As mentioned recently in this blog, organized criminal activity supposedly accounts for seven percent of the total value of goods and services produced annually in Italy. But that figure is nothing compared to the illicit economy of Afghanistan, where a 2007 United Nations Office on Drugs and Crime (UNODC) report argued claimed that opium accounted for 53 percent of the country’s GDP. Could any place on Earth have a proportionally larger illegal economy? Perhaps. According to an often cited January 22, 2009 MSNBC report, the marijuana crop accounts for two-thirds of the economic activity in Mendocino County, California. There are good reasons to doubt this figure, originally generated by a county-commissioned study: it is impossible to precisely enumerate illegal transactions, local law enforcement agents often exaggerate the value of black market seizures, and the media tend to favor sensational numbers. But whatever the actual figure is, cannabis cultivation is clearly the economic mainstay of Mendocino County, as well as of Humboldt Country to its north.
Much official policy-making rests on the assumption that we know the size of the economy. So what does it mean when vast swaths of economic activity escape governmental oversight, and everyone knows it? Perhaps state power is not as overwhelming as many of us think, or fear, that it is, whether one is in southern Italy, Afghanistan, or northwestern California. Governmental writ in the latter case is also limited by the conflicting legal environment found at different levels of official authority. Even under the Obama administration, the U.S. government so heavily restricts marijuana cultivation that medical researchers can scarcely obtain it, as discussed in today’s New York Times. Yet according to California, cultivation of up to six plants is legal for approved medical purposes, and according to Mendocino County between 2000 and 2008, one could “legally” grow up to 25 plants. (In 2008, Mendocino voters narrowly approved a ballot measure reducing the upper limit to the state norm of six plants.)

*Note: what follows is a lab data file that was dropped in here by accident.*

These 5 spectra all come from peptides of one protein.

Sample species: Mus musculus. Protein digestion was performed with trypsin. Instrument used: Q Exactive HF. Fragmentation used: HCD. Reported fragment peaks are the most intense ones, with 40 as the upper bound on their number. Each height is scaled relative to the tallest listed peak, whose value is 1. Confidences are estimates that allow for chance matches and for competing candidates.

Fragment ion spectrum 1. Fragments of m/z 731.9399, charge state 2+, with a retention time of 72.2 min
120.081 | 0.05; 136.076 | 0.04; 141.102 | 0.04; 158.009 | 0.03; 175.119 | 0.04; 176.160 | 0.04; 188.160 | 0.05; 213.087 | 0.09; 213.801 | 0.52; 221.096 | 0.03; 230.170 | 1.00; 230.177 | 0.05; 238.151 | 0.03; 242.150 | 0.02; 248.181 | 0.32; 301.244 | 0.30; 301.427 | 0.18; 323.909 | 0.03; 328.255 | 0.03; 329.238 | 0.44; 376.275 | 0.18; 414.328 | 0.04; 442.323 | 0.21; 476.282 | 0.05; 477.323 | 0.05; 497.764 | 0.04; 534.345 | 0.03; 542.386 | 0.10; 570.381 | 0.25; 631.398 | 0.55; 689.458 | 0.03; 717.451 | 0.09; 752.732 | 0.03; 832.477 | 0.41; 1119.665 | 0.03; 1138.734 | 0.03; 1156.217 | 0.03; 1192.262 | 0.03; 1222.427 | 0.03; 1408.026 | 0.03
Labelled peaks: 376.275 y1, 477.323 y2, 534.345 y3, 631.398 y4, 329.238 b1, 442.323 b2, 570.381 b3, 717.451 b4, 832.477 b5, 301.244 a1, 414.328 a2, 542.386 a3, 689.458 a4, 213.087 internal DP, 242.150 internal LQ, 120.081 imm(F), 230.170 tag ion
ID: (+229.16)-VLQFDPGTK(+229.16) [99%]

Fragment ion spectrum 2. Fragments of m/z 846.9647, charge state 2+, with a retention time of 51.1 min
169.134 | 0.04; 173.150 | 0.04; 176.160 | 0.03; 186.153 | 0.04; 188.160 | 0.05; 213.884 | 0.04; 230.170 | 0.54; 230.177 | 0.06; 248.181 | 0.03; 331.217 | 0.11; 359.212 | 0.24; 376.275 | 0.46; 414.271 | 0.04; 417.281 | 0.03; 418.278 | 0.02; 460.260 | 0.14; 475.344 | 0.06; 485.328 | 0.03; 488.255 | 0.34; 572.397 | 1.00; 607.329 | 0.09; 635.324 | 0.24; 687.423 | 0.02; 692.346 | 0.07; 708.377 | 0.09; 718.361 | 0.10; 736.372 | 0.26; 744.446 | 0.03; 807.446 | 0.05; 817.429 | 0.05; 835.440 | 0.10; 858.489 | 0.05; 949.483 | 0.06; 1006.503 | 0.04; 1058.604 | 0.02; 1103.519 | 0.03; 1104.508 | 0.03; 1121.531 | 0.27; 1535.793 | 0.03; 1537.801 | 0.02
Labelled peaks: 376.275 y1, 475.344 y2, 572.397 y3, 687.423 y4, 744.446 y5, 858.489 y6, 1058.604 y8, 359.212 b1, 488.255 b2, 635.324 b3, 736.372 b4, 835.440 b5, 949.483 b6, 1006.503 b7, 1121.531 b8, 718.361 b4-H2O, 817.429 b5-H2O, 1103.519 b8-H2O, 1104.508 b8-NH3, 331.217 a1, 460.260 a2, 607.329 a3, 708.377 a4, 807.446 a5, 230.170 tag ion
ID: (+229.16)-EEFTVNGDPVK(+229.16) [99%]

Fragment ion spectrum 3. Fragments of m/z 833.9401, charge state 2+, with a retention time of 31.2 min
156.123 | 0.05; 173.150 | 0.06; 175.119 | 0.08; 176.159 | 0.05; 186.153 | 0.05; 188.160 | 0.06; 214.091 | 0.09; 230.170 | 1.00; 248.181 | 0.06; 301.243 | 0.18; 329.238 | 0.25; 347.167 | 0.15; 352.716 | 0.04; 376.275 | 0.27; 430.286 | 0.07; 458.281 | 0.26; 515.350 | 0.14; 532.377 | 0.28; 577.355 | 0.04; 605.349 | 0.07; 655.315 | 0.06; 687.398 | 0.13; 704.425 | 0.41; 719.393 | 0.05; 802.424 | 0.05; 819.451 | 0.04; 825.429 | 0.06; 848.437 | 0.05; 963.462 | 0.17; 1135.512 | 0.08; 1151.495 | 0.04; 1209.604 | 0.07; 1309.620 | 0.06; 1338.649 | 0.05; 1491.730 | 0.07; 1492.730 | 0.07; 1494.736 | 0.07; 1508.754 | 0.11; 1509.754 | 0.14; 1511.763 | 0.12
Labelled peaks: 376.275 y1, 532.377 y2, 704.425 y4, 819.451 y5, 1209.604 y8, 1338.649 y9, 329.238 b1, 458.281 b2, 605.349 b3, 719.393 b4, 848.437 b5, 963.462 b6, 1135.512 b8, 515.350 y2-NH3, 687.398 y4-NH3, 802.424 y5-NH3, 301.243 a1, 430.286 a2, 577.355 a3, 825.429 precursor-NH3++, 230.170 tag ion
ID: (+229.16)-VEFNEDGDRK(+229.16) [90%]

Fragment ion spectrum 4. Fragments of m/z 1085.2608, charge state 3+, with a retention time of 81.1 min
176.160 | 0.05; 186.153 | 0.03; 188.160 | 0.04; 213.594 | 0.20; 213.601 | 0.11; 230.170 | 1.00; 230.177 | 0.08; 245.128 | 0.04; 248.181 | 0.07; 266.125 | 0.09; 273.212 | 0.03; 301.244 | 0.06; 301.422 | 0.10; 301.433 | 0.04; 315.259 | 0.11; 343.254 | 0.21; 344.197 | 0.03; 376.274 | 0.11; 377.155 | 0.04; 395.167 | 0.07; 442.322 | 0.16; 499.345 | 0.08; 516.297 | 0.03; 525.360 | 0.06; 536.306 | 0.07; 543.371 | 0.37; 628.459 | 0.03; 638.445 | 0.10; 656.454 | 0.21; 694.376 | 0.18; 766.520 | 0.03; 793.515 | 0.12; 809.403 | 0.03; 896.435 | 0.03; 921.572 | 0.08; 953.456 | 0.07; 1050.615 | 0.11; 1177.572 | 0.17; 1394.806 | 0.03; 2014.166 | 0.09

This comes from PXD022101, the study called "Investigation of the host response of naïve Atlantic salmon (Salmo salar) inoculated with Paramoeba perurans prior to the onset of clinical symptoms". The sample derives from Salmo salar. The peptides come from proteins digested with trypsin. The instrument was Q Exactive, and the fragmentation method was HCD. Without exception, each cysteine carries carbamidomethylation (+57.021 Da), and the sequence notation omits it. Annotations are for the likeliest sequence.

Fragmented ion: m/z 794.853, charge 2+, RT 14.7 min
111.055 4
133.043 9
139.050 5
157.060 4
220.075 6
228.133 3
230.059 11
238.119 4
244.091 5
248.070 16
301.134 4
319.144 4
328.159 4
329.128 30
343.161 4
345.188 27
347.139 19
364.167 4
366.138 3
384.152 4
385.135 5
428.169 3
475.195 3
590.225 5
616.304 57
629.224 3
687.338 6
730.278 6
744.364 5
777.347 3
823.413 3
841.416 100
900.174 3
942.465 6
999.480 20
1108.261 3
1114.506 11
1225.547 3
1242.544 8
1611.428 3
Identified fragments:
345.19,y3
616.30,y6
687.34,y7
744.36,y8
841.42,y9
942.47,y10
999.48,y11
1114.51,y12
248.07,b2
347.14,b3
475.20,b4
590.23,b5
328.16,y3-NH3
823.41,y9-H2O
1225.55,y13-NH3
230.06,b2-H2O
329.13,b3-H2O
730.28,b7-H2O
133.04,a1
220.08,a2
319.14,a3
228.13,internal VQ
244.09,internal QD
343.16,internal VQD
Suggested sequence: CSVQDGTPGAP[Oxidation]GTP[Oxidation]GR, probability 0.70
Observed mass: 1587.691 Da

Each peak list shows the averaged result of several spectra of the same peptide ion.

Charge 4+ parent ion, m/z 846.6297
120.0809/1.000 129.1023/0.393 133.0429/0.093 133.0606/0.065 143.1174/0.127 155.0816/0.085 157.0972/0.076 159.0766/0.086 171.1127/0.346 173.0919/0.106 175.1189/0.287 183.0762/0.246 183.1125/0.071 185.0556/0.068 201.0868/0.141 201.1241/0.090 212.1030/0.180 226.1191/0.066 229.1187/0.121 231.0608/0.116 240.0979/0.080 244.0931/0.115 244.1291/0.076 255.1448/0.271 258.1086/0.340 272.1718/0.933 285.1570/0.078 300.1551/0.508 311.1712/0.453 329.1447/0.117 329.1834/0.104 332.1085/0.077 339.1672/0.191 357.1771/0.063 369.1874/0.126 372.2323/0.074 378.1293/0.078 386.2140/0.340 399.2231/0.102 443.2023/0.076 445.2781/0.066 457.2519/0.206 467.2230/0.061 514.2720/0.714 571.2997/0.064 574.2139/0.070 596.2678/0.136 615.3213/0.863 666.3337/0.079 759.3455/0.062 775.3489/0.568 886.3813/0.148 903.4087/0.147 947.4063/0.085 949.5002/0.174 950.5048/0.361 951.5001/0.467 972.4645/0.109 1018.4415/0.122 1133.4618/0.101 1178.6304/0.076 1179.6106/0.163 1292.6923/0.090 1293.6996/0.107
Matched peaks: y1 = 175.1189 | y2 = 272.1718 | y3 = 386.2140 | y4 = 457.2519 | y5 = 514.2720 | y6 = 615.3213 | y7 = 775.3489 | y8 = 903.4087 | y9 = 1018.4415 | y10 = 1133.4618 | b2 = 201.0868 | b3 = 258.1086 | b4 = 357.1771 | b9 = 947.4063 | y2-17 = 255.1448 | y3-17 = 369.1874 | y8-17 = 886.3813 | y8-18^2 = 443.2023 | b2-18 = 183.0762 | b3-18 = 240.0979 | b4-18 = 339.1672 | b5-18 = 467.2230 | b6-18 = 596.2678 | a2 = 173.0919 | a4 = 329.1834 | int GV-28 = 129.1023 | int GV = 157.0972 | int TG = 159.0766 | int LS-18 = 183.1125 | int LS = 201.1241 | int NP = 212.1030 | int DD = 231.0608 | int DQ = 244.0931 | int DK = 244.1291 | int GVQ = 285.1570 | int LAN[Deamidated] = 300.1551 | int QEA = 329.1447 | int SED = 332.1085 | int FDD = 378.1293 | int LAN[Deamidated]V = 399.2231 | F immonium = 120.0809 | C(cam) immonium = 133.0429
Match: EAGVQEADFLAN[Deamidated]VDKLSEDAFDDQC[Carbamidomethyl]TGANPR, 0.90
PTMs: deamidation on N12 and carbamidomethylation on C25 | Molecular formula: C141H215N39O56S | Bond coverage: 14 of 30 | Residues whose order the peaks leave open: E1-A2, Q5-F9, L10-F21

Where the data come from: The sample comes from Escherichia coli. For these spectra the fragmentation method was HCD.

The scope of the untaxed marijuana market in the economically besieged state of California has generated calls for legalization, which may be put before the state’s voters next fall. As a result, arguments pro and con are proliferating. One of the more intriguing lines of reasoning in favor of legalization puts the trade in international context: the more cannabis is cultivated locally, the less will be imported from the hyper-violent Mexican drug cartels. According to an October 7, 2009 CBC News report, “Stiff competition from thousands of mom-and-pop marijuana farmers in the United States threatens the bottom line for powerful Mexican drug organizations in a way that decades of arrests and seizures have not, according to law enforcement officials and pot growers in the United States and Mexico” (http://www.cbsnews.com/stories/2009/10/07/politics/washingtonpost/main5368594.shtml).
Yet as the CBS story goes on show, the distinction between domestic and foreign cannabis is not necessarily clear-cut. Mexican drug gangs grow large amounts of marijuana in California, generally in remote public lands. In Mendocino County as elsewhere, such activity is widely condemned and increasingly targeted by law enforcement agencies. According to the January 13, 2010 issue of the Ukiah Daily, the County of Mendocino Marijuana Eradication Team had a record-breaking year in 2009, seizing 541,250 plants weighing 205,044 pounds. The campaign is popular among Mendocino voters – even those who make their livings as small-scale marijuana cultivators. According to country Sheriff Tom Allman, the team’s mandate was to “focus on large commercial marijuana operations and focus on people who are greedy” (http://www.ukiahdailyjournal.com/ci_14178382).